Amendments to the EU (Withdrawal) Bill will be voted on in the House of Lords from today. This is a key opportunity for Members of the House of Lords to amend the Bill to ensure it does not lead to the weakening of workers’ rights and protections post-Brexit.
The Bill has been criticised on several fronts, including for creating broad powers for Ministers to change laws without proper parliamentary scrutiny, and for failing to safeguard existing rights and standards, including employment protections.
FLEX has previously reported on how the EU (Withdrawal) Bill risks increasing people’s vulnerability to labour exploitation. A significant proportion of workers’ rights in the UK come from the EU, including limits on maximum weekly working hours; access to paid annual holidays; and equal treatment rights for part-time, fixed-term, and agency workers, among others. The Bill fails to sufficiently safeguard these rights, standards and protections. An environment that allows poor working conditions increases the likelihood of labour exploitation. Research by FLEX and the Labour Exploitation Advisory Group has identified a strong link between labour abuses, such as failure to pay minimum wage, and labour exploitation.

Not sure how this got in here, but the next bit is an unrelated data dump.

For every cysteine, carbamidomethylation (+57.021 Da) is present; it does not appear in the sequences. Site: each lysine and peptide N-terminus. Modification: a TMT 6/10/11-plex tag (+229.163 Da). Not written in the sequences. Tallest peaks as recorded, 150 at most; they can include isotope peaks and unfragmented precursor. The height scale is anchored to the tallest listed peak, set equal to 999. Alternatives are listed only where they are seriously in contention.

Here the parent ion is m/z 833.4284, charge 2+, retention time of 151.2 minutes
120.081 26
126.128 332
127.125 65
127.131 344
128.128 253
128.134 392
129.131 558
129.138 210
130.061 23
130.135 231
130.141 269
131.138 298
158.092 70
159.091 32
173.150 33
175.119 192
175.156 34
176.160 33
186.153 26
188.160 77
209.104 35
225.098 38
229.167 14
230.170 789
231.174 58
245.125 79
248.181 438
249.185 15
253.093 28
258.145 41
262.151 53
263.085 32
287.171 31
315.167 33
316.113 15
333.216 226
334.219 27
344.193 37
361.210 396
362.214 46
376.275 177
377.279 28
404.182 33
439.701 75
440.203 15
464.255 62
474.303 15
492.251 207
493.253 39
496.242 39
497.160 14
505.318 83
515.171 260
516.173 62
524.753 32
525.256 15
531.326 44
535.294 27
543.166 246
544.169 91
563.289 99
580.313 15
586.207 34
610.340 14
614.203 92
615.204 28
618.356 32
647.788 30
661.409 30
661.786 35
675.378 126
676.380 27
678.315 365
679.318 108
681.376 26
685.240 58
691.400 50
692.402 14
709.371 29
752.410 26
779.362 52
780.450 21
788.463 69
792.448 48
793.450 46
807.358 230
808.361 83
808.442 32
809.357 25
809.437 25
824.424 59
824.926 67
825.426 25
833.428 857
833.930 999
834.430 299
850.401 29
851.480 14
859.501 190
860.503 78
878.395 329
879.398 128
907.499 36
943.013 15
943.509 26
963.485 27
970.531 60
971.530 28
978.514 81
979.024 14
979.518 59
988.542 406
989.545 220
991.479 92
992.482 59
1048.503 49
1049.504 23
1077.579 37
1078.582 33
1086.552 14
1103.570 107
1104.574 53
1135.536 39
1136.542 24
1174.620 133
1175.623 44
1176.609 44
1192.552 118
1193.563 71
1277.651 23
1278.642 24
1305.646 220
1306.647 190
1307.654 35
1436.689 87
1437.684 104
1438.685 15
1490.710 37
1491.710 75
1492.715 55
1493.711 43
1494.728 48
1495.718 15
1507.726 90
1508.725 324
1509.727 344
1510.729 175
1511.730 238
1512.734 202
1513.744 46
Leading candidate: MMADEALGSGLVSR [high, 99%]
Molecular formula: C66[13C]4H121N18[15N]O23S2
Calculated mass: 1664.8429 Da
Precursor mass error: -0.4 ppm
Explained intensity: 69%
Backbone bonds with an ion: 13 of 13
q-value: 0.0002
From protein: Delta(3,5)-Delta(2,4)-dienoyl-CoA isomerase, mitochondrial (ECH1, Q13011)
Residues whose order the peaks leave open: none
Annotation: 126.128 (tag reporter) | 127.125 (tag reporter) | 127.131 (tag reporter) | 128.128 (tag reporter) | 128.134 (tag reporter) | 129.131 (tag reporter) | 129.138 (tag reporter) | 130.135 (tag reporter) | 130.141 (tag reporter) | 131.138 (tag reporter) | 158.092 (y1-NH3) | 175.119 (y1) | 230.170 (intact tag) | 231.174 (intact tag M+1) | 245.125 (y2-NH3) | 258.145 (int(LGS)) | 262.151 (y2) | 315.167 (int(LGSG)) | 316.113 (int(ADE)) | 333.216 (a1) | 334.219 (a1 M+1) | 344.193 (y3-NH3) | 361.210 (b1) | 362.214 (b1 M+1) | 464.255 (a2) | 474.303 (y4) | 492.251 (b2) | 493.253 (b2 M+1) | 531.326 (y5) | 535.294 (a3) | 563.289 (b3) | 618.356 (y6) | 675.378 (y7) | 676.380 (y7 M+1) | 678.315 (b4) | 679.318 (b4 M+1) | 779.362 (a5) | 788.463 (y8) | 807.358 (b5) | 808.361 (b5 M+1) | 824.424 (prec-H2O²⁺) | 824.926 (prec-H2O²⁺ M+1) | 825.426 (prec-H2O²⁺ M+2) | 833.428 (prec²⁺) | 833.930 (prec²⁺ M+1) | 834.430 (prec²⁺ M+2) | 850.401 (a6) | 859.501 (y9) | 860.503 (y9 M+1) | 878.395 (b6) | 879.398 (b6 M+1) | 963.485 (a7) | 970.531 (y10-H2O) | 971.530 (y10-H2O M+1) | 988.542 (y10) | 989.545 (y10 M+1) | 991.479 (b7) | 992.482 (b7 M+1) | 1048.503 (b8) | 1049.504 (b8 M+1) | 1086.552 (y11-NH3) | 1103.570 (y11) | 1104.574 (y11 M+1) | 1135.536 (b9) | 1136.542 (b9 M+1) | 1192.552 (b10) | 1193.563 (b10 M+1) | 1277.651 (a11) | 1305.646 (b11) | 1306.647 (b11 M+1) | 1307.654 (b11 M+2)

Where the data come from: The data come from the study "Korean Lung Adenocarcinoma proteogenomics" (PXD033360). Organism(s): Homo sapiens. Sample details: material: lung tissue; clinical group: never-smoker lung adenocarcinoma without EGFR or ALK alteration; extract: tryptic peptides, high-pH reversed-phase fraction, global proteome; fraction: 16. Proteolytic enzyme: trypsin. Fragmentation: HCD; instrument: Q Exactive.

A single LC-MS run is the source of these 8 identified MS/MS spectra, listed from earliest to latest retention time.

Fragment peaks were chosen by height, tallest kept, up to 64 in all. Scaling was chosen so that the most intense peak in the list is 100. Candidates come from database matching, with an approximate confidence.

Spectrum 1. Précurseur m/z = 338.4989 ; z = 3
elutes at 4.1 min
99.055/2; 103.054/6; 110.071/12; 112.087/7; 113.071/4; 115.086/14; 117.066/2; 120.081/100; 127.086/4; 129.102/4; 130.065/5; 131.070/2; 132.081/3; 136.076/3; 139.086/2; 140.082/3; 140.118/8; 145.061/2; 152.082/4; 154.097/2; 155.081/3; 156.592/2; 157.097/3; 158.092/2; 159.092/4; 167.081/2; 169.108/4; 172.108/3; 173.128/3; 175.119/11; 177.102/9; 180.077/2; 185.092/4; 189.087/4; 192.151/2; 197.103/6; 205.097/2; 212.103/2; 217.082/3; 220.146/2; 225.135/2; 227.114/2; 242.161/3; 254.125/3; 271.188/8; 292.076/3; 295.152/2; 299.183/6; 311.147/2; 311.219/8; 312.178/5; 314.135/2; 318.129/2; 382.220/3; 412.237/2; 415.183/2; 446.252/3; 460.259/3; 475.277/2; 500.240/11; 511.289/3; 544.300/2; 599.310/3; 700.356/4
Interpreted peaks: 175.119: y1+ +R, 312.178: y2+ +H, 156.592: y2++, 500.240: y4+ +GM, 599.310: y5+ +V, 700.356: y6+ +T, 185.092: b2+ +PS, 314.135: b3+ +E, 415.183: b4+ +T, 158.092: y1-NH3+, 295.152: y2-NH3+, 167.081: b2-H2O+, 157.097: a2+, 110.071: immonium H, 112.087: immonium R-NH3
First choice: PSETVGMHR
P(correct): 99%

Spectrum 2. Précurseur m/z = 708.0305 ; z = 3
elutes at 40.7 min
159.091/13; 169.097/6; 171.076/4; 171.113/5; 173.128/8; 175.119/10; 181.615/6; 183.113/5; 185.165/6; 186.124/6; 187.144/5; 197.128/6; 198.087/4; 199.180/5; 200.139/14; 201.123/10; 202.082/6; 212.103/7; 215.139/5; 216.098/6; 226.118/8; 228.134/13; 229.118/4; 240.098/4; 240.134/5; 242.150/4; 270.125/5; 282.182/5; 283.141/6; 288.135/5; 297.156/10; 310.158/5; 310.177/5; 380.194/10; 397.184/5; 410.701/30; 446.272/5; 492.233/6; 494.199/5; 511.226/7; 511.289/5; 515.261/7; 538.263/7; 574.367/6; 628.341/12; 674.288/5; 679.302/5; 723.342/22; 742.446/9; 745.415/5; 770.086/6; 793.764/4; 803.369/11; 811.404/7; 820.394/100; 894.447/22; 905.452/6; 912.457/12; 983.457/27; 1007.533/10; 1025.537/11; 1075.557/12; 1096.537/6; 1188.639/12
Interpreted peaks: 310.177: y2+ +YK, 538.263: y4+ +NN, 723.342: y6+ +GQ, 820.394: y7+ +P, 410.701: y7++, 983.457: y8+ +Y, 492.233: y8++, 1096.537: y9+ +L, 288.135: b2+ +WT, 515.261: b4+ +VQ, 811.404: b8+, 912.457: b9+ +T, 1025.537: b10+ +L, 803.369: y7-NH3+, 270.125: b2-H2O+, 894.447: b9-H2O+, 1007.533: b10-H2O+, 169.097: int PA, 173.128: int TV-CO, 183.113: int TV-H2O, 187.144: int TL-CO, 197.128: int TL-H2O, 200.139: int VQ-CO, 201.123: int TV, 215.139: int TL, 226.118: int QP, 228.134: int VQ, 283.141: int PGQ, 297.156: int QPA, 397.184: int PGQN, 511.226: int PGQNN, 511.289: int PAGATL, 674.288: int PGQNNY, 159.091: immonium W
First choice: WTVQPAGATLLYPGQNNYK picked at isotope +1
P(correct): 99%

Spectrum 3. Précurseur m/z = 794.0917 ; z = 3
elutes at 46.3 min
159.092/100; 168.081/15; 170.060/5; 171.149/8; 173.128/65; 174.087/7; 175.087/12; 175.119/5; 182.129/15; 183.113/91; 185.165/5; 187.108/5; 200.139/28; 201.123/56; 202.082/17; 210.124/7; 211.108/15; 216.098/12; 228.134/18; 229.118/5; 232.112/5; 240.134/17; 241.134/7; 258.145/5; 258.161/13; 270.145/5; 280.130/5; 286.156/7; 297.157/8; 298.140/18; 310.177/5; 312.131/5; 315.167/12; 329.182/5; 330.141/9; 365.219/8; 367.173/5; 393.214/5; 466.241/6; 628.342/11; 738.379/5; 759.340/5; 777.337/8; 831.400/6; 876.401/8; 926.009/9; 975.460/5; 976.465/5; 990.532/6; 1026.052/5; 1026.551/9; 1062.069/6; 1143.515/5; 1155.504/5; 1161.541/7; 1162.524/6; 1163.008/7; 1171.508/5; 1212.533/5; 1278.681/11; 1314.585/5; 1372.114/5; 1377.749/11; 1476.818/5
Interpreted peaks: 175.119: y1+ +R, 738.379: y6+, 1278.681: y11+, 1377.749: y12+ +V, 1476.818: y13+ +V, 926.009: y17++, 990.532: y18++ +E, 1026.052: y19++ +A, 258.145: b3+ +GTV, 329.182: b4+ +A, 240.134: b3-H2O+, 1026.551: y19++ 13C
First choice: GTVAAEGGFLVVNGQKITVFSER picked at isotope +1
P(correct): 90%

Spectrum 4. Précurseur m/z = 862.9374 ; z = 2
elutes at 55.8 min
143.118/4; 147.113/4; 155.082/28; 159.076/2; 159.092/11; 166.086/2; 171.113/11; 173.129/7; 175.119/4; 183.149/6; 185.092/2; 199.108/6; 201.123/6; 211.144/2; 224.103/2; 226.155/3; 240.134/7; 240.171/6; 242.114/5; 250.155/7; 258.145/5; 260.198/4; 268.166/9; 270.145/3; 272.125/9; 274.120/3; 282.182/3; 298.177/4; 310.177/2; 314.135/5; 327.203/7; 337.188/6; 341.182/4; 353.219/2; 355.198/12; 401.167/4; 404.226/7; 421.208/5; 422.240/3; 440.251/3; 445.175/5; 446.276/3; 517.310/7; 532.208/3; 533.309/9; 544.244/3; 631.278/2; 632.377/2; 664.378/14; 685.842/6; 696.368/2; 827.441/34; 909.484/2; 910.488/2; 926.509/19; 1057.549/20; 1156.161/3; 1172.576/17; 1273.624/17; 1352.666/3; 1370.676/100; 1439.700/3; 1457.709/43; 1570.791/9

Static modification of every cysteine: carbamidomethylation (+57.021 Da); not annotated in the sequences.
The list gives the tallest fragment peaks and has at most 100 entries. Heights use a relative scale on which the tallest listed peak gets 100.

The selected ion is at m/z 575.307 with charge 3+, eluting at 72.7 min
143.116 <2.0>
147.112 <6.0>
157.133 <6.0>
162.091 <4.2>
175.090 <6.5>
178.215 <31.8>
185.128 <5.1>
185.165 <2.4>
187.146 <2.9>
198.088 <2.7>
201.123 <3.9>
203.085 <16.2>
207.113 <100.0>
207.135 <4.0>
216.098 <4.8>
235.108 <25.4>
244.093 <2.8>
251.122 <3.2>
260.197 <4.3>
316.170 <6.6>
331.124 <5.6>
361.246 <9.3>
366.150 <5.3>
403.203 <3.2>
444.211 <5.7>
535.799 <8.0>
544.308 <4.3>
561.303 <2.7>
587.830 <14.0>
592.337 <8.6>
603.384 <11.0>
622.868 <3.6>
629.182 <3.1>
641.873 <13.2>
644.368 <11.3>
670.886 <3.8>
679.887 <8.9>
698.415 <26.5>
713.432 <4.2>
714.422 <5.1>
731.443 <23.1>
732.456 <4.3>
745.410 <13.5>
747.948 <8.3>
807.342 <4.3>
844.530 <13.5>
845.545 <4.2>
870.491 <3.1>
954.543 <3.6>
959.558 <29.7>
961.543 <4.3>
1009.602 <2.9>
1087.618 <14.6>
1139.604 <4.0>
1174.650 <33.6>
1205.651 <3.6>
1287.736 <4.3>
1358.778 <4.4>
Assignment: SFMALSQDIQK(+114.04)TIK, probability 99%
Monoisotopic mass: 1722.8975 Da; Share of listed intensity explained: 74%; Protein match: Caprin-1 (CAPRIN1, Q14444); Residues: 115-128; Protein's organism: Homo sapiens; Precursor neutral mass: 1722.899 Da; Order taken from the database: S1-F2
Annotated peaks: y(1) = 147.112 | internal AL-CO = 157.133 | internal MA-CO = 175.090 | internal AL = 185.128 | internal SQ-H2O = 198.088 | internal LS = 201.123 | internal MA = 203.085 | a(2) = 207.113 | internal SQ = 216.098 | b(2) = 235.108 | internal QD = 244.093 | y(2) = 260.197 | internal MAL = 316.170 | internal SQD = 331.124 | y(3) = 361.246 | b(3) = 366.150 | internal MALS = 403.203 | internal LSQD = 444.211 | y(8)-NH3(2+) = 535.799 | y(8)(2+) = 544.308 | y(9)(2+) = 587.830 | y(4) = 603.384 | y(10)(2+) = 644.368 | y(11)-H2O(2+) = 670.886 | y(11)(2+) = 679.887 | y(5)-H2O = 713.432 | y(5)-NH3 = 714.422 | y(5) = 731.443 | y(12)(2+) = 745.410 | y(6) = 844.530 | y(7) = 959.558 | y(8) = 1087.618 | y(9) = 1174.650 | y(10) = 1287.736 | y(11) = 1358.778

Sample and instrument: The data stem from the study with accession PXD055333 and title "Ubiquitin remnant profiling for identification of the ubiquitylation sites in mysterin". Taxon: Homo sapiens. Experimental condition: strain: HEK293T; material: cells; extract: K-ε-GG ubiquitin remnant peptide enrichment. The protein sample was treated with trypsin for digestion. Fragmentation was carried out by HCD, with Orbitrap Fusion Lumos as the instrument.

The UK already has some of the weakest labour enforcement in Europe, which means abusive employers are often able to get away with treating workers badly. The loss or watering down of important employment standards would leave workers worse off, and risk increasing the likelihood of modern slavery.
The EU (Withdrawal) Bill is in need of some significant amendments to ensure it does not weaken rights and protections. Over 100 amendments are currently tabled for Report stage, which starts today and continues until 8th May (see full list here).
Particularly important is Baroness Hayter’s amendment after Clause 3 (no. 11, supported by Lord Warner, Baroness Smith and Lord Kirkhope), which would restrict the ability of Ministers to make major policy changes in the areas of employment, equality, health and safety, consumer protections and environmental law without proper parliamentary scrutiny. The amendment also includes steps to increase parliamentary oversight.
FLEX also urges Peers to support Lord Lisvane’s amendment (supported by Lords Tyler, Goldsmith and Cormack), which would require Ministers to show that any changes proposed to retained EU law are ‘necessary’, as opposed to ‘appropriate’ (the current phrasing in the Bill). Amnesty International UK and Liberty have demonstrated how, without this change, Ministers could for instance argue that increasing maximum weekly working hours, or axing the right to holiday pay, is ‘appropriate’ under the Government’s post-Brexit industrial strategy. Such changes could not, however, be defended as ‘necessary’
Amnesty and Liberty’s briefing comprehensively covers a number of other important amendments. FLEX also recommends this succinct briefing by the Repeal Bill Alliance, and this legal analysis by the Public Law Project.